Vasilii Bayuskin and A. Shpier, Great Patriotic War, poster no. 11, 1942
The 1942 TASS poster by Vasilii Bayuskin and A. Shpier, titled ‘Great Patriotic War’, serves as a graphic illustration of Order of the Day, No. 55, issued by Stalin on 23 February 1942, the 24th anniversary of the founding of the Red Army. The poster itself appeared in July 1942.
In the order, Stalin discusses the history of the Red Army as the defender of the Soviet people, and emphasises its role in expelling foreign invaders since 1918. The order concludes with several patriotic declarations, the last of which makes up the subtitle of the poster:
Under the banner of Lenin onward to the defeat of the German-fascist invaders!
From the right, a gigantic, determined Stalin in plain greatcoat and characteristic workers’ boots, strides towards the battlefield, right arm outstretched, finger pointing ahead. He is accompanied by a sky full of aircraft.
The poster uses the landscape format to display a number of battle scenes — multiple scenes and a ‘storyboard effect’ are reminiscent of the lubok (traditional Russian popular prints) and a device to which the ROSTA and TASS windows were particularly suited.
TASS window posters were a return to the earlier idea of ROSTA windows, which originated in 1919 as satirical posters that were heavily influenced by the traditional lubok and featured political themes.
In 1919 ROSTA (Russian Telegraph Agency – Российское телеграфное агентство) began publishing newspapers, but chronic shortages of paper led to the idea of pasting short news articles and agitational materials up onto walls and in empty shop windows. The windows drew crowds and the idea expanded from Moscow to the provinces.
On 23 June 1941, Aleksandr Gerasimov, head of the Organising Committee of the Union of Soviet Artists, approved a proposal to create a new propaganda studio in Moscow based on the ROSTA model. The first TASS poster appeared on 27 June 1941.
In the 1942 poster by Bayuskin and Shpier, six battle scenes are featured, each captioned with a quotation from Stalin’s order.
The first shows the birth of the Red Army on 23 February 1918, in the battle against the Germans at Narva and Pskov. Soldiers, sailors and civilians all fight from the trenches to defend the motherland. The caption to the image reads: ‘Young detachments of the Red Army, which entered war for the first time, routed the German invaders at Pskov and Narva on February 23, 1918.’
Immediately beneath this image is another image relating to 1918 in which the Red Army is shown liberating Ukraine and Belarus. The caption to this image states: ‘The Red Army successfully defended our country in the battles with the German invaders in 1918 and drove them beyond the confines of the Ukraine and Byelorussia.’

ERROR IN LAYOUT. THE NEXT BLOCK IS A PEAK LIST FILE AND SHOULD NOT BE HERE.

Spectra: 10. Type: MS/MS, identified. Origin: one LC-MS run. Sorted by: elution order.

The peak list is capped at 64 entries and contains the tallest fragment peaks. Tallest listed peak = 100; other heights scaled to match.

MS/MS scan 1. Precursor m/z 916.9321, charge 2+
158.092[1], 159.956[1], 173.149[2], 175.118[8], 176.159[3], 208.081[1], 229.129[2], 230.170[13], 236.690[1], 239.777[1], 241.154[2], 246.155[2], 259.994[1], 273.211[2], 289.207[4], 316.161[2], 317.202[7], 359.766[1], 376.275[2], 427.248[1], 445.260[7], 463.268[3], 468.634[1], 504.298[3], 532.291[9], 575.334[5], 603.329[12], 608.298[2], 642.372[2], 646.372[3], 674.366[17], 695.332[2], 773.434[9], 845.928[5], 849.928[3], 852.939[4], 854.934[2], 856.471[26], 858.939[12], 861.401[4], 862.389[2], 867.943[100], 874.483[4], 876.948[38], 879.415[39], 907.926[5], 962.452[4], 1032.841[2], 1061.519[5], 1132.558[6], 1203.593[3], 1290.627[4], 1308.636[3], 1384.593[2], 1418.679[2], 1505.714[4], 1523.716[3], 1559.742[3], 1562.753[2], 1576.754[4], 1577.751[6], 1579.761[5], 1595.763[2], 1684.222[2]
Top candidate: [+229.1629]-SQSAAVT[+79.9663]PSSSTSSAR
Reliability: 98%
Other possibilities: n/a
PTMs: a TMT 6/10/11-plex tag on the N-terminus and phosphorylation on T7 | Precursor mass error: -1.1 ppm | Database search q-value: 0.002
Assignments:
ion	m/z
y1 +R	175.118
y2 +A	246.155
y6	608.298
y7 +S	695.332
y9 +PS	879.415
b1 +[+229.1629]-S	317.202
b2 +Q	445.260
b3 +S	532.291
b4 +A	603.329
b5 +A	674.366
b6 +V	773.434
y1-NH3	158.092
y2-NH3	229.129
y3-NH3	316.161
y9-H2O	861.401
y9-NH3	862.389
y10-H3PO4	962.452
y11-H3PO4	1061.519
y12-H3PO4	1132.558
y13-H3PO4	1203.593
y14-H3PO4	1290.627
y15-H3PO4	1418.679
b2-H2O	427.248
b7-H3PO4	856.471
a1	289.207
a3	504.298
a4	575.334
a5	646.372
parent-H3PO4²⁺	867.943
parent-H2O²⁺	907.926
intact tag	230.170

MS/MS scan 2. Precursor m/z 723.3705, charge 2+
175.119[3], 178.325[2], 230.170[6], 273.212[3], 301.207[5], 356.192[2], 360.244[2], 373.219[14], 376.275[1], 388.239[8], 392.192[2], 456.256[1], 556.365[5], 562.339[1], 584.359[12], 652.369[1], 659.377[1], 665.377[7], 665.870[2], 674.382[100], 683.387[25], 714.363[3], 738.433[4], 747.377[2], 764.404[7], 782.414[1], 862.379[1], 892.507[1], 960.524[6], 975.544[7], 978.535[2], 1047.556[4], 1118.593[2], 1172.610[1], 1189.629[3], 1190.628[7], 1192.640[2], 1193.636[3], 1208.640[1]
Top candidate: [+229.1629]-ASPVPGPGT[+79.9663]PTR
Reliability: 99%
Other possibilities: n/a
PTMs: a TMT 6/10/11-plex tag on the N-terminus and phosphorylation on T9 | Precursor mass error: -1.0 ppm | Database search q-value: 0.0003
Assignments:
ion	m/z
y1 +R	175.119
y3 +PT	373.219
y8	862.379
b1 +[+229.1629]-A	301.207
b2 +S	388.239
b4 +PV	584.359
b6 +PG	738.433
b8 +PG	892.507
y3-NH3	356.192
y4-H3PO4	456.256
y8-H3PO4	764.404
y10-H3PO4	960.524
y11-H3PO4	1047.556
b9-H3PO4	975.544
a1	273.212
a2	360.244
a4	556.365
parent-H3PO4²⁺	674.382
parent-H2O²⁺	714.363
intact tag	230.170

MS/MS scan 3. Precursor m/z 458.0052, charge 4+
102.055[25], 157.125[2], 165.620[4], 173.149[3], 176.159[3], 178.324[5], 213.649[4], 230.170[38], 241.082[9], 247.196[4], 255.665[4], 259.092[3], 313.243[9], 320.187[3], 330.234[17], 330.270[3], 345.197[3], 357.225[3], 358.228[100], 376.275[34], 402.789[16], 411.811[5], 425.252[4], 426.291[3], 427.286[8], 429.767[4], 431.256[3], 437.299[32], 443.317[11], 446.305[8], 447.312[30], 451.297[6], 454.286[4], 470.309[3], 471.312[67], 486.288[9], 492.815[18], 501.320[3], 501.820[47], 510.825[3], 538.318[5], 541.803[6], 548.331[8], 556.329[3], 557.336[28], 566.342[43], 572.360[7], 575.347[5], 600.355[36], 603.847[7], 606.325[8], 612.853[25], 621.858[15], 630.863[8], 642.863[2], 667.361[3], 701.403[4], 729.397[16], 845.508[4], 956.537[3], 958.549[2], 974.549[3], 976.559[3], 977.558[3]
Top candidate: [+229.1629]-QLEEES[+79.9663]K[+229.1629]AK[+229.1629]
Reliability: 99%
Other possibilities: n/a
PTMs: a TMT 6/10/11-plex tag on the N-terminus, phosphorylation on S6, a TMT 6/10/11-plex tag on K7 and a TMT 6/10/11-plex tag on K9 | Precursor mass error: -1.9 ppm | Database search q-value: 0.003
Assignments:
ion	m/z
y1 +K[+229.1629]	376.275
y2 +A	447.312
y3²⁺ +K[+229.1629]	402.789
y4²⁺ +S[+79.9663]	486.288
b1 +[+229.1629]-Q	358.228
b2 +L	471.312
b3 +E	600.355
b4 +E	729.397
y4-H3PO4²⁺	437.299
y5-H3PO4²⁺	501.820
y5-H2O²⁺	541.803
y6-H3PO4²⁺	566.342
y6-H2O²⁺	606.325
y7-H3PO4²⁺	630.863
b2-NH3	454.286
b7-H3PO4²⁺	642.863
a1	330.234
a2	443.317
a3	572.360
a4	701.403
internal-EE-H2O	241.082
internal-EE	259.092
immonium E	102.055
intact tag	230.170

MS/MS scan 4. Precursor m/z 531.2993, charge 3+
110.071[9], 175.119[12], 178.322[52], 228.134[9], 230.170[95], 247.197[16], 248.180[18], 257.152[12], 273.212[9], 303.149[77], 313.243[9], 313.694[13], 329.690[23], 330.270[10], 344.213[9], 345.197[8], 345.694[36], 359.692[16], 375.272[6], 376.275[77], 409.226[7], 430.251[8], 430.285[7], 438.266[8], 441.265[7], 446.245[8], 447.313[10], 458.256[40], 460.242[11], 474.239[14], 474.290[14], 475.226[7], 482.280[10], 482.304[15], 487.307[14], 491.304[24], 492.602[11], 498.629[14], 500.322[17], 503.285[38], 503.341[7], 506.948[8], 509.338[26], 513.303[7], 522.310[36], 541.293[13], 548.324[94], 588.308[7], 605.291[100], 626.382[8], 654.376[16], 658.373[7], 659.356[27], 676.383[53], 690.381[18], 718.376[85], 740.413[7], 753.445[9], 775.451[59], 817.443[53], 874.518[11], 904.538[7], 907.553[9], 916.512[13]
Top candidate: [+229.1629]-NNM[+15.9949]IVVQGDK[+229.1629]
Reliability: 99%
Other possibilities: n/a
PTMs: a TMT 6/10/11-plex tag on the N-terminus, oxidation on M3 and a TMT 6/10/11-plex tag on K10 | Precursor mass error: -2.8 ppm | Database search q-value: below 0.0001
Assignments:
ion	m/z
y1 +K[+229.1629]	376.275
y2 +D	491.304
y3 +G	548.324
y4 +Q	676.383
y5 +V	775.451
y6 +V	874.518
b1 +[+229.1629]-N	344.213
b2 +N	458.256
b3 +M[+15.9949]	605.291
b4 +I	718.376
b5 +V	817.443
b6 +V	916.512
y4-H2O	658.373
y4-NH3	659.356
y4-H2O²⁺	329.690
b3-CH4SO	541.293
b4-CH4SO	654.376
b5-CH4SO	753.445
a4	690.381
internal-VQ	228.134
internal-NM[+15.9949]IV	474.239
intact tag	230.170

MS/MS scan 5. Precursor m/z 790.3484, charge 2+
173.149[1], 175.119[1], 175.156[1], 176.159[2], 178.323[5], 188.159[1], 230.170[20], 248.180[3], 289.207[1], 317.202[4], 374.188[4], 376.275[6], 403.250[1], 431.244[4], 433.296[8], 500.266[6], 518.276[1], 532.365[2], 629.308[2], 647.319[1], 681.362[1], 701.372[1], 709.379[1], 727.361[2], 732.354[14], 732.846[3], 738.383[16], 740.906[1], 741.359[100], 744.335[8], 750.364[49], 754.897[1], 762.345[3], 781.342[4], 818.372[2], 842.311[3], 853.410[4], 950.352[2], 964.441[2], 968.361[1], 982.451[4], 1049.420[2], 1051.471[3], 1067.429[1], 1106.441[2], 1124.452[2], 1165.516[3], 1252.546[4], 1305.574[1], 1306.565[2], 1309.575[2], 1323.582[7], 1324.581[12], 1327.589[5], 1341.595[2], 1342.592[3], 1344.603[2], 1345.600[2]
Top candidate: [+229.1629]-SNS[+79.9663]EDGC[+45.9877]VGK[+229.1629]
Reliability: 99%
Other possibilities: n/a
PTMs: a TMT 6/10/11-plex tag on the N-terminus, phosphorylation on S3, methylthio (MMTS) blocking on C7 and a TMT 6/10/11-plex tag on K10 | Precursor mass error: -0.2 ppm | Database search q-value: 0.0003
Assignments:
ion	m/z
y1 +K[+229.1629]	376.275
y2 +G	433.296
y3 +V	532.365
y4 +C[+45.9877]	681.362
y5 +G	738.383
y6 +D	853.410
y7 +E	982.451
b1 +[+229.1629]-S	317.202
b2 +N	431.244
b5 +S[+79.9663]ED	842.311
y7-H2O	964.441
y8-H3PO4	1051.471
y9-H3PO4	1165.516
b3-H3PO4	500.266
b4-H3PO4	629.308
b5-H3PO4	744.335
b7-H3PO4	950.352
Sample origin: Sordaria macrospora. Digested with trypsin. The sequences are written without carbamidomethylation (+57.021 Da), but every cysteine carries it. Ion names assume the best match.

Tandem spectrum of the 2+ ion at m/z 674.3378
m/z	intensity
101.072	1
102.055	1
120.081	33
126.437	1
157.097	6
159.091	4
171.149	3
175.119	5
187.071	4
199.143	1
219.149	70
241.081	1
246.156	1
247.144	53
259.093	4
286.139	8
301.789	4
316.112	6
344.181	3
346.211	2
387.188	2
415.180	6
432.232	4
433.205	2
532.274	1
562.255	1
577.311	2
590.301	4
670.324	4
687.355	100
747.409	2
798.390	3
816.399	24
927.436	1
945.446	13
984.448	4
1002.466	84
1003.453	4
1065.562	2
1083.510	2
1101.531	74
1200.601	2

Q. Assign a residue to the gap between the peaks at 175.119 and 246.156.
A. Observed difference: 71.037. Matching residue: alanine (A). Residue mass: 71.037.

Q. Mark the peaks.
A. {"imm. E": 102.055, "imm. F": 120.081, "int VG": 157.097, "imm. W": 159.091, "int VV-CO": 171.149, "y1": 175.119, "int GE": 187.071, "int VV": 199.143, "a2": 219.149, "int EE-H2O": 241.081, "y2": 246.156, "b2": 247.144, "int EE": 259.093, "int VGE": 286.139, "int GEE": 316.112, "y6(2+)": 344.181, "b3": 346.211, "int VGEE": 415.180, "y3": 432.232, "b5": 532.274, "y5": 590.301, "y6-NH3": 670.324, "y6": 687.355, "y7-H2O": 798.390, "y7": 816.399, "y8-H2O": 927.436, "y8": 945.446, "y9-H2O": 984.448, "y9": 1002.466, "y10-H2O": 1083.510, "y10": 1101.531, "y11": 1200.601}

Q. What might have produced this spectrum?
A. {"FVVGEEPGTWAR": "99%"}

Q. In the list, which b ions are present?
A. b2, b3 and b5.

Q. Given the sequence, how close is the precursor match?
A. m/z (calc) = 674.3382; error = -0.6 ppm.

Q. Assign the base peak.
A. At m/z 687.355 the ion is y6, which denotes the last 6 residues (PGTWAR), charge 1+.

The top middle picture juxtaposes Great Patriotic War troops in the foreground, with the cavalry of earlier days in the background, all riding forward to engage the enemy. Aircraft appear in the distant sky, accompanying the ground troops. This image is captioned: ‘It is essential that in our country the training of reserves in aid of the front should not be relaxed for a moment. It is essential that ever-new military units should go to the front to forge victory over the bestial enemy.’
Beneath this is an image of Soviet might in the current battle — an array of tanks rolls towards the viewer, while behind them, Soviet industry belches out smoke as it produces the weapons needed for the Front. The image shares a caption with another image that shows all means of transport — road, rail, and river — being ultilised in service of the war effort. The caption reads: ‘It is essential that our industry, particularly our war industry, should work with redoubled energy. It is essential that with every day the front should receive ever more tanks, planes, guns, mortars, machine-guns, rifles, automatic rifles, and ammunition.’
The bottom of the poster is dominated by a large, darker image of contemporary battle, complete with explosions, aerial bombings and troops in action. The scene is dramatic and frenetic, the sky and the earth swirling and breaking apart in the heat of the battle.
It is in this scene that Stalin’s feet are firmly planted. The caption for this image highlights the horrors of war and outlines the task of the Red Army: ‘The Red Army’s task is to liberate our Soviet territory from the German invaders; to liberate from the yoke of the German invaders the citizens of our villages and towns who were free and lived like human beings before the war, but are now oppressed and suffer pillage, ruin and famine; and finally, to liberate our women from that disgrace and outrage to which they are subjected by the German-fascist monsters.’
The whole of the poster, including the figure of Stalin, is bathed in golden light, reinforcing the sanctity of the mission, the iconic nature of the image of Stalin, and the dogmatic nature of his words.
Dr Anita Pisch
Anita’s new, fully illustrated book, The personality cult of Stalin in Soviet posters, 1929 -1953, published by ANU Press, is available for free download here, and can also be purchased in hard copy from ANU Press.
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